What's the used Volkswagen Up hatchback like?
The best thing about the Volkswagen Up is that it doesn’t feel like a small car – not in the way it drives, the material choices of its interior or the way it rides. It’s only when you get out of it and see how much space is left over in a standard parking space that you remember that you’re in a bantam Volkswagen.
The Up has taken a lot of the design elements of the Toyota Aygo but given them a Germanic spin by combining it with the quality of the Volkswagen Golf. Somehow, during this process, it has managed to create a very stylish car with an identity all of its own. The Up is quite cute, with big, bug-eye headlights, tiny 15in wheels that are pushed out each corner, and a boxy rear end with a neat glass hatch that sports an oversized badge. Its looks were further enhanced by refreshes in 2016 and 2020, both of which trimmed the engine range and tweaked the styling.
The Up started life with a 1.0-litre three-cylinder engine in two states of tune: 59bhp and 74bhp. Later models offered two additional 1.0-litre engines: a turbocharged version with 89bhp and a 113bhp turbo in the sporty GTI model. There's also an all-electric e-Up. From 2020 onwards, the only petrol Ups were the 59bhp 1.0 and the revised GTI.
The later models include an entry-level Take Up trim that isn’t blessed with much standard equipment; even air conditioning isn’t on the list (it can’t be added as an option, either). Move Up trim gets you air-con, as well as electric front windows, remote central locking, a full-size spare wheel, split-folding rear seats and a height-adjustable boot floor. Both trims are available only with the 59bhp engine.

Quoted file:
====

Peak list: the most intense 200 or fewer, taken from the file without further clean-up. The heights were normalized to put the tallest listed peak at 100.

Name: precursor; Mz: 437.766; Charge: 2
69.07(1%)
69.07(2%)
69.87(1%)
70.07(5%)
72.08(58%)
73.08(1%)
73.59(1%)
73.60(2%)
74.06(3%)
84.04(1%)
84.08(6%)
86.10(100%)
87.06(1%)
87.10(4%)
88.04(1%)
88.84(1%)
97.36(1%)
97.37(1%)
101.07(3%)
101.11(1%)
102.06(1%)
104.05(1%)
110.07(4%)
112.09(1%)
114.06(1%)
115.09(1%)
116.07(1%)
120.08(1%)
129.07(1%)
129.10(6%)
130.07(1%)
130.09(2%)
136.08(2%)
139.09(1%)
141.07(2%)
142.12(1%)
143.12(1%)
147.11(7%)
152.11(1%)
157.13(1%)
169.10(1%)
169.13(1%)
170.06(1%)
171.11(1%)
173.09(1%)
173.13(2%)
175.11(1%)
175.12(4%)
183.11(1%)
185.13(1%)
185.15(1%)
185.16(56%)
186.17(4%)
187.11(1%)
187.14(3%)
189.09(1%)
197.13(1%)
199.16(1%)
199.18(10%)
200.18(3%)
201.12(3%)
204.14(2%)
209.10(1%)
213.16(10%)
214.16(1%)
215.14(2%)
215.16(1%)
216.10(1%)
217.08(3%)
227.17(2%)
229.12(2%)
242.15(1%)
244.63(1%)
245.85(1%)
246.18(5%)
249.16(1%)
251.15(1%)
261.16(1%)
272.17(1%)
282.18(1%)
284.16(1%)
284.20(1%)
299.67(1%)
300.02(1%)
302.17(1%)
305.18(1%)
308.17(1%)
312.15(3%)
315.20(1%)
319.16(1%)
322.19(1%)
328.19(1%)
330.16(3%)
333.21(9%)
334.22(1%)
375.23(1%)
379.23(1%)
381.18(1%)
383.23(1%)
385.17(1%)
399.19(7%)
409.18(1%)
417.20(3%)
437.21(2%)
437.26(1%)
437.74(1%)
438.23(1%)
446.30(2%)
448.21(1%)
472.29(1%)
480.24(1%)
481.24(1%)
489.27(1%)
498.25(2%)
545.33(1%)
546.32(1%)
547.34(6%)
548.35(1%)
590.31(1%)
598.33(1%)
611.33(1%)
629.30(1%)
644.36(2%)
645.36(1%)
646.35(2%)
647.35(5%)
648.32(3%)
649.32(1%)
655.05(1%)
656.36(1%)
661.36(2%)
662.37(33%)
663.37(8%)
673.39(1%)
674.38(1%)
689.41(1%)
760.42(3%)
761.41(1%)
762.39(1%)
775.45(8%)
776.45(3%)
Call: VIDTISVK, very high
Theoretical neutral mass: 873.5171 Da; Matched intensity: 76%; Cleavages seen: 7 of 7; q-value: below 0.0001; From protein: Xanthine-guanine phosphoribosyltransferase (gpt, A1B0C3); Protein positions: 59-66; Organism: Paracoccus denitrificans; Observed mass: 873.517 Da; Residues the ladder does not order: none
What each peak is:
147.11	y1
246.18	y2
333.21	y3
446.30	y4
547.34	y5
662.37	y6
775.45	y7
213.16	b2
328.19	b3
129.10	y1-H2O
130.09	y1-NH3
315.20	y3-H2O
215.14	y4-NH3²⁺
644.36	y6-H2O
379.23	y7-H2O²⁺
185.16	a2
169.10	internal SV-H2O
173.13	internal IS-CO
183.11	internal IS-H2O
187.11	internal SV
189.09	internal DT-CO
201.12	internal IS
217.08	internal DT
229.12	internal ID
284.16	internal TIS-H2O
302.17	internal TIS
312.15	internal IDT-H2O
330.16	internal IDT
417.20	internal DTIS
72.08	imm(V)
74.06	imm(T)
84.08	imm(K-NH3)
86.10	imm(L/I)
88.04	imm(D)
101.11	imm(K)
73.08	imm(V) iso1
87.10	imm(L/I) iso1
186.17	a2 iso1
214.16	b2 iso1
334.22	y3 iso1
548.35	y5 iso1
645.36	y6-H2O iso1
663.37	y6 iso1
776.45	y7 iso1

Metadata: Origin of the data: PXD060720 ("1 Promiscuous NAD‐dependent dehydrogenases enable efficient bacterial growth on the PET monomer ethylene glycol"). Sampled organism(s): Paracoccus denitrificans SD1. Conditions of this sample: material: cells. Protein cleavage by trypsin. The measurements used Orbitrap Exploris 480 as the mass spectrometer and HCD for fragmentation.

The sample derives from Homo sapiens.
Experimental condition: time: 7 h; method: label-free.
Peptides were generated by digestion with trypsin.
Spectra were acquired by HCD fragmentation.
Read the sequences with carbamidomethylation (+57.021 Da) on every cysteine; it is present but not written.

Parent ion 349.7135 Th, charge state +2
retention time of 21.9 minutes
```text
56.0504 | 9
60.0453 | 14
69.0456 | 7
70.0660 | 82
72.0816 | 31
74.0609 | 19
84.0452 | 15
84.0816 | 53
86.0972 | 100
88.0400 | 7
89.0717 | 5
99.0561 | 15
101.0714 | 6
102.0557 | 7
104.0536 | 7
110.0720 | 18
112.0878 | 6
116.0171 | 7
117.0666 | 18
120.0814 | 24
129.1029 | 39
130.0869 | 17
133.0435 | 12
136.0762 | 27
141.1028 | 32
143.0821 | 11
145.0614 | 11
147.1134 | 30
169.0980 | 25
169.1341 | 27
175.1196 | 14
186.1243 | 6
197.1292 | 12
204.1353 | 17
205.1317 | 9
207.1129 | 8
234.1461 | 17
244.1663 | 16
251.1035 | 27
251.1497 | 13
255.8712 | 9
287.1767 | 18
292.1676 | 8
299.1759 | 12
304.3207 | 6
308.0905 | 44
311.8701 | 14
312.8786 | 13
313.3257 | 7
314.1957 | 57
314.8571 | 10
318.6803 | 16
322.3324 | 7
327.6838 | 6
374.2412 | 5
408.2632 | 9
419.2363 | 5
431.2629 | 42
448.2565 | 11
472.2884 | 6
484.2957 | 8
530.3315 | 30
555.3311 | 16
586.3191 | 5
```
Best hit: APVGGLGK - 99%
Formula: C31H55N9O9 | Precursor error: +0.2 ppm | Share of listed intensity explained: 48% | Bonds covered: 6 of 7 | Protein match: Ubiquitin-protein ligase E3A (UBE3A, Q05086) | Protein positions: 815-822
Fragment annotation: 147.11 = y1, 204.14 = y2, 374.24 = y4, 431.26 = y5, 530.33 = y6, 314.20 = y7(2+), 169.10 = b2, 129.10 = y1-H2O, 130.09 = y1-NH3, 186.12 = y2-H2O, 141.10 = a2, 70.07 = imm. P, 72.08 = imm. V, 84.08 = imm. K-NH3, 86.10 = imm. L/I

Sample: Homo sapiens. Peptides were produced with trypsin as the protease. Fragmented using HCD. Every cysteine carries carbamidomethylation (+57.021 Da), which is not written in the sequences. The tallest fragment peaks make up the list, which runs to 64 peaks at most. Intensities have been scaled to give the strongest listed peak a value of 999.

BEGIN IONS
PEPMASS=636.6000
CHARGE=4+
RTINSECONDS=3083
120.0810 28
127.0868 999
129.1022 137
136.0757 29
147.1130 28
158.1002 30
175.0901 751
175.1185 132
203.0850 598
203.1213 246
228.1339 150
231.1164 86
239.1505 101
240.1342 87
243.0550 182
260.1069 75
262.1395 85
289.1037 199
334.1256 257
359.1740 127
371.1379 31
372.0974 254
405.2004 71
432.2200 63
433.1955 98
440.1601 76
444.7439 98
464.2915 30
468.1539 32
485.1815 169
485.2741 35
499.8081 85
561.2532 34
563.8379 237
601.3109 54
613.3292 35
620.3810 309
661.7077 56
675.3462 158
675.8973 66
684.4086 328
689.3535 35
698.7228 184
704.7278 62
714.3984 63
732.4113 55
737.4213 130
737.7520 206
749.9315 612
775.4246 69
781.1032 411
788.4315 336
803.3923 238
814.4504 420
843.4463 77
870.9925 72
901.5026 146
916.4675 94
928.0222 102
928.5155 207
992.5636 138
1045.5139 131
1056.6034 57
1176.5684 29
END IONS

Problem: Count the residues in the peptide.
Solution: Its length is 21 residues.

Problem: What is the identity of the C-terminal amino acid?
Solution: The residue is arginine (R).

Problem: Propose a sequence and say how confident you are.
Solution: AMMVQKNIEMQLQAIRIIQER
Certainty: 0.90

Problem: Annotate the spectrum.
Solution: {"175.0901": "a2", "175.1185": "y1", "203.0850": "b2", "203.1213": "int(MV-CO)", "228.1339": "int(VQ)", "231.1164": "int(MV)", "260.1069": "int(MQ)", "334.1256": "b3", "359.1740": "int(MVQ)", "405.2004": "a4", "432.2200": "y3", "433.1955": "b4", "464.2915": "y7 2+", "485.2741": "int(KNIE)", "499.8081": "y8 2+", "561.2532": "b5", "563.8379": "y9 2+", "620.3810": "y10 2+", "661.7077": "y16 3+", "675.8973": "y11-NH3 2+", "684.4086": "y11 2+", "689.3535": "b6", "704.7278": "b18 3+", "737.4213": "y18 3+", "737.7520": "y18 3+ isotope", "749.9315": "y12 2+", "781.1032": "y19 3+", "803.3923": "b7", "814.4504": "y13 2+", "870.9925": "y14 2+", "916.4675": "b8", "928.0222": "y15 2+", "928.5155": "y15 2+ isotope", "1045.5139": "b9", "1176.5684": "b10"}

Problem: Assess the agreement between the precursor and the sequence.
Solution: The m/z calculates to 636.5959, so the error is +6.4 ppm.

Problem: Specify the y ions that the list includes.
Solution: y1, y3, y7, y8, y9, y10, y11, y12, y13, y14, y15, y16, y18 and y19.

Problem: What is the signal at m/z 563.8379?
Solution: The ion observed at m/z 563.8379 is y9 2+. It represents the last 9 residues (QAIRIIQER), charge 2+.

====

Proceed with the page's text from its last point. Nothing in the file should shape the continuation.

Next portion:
Next comes High Up trim, which is offered with the 74bhp and 89bhp engines only and comes with a much more impressive kit list. This includes a more sophisticated 5.0in infotainment system, 15in alloy wheels, heated front seats, electrically adjustable and heated door mirrors, front foglights and a leather steering wheel and gearlever.
The Up Beats is a separate trim available with all three engines. It's slightly less lavishly equipped than the High Up, but if you love your music you won't care about that, because it brings a much more powerful sound system.
On the road, the two lower-powered engines are a little weedy, so we'd recommend seeking out the 89bhp version. It brings much punchier acceleration, particularly at low revs, making the Up far more relaxing to drive and a much more competent out-of-town car. The 113bhp engine is exclusively offered in the range-topping Up GTI and can propel the tiny car to 62mph in just 8.8sec. There’s also an all-electric version called the e-Up. It feels genuinely nippy around town, although acceleration quickly tails off above 40mph.
For such a small car, the Up is certainly spacious in the front. There’s lots of leg room for tall adults and head room is equally generous. There’s plenty of room for elbows, too. The Up's boxy dimensions mean the roof doesn’t taper towards the rear of the car, so there's almost as much head room in the back as there is in the front. Leg room is reasonable by the standards of the class, although if you plan to carry adults in the back on a regular basis the Hyundai i10 is a roomier option.
The Up has a decent enough boot that's usefully square in shape and large enough for a few shopping bags or a couple of soft luggage cases. However, the rival Kia Picanto has a much bigger load bay so is a better choice if you need to carry lots of luggage.
Despite how polished the overall package is, the Up’s residual values haven’t been quite as good as those from rivals. However, it is more costly to buy than its closest rivals, the Seat Mii and Skoda Citigo, and you’ll have to justify to yourself whether or not you are willing to pay extra for the nicer finishing touches of the Up.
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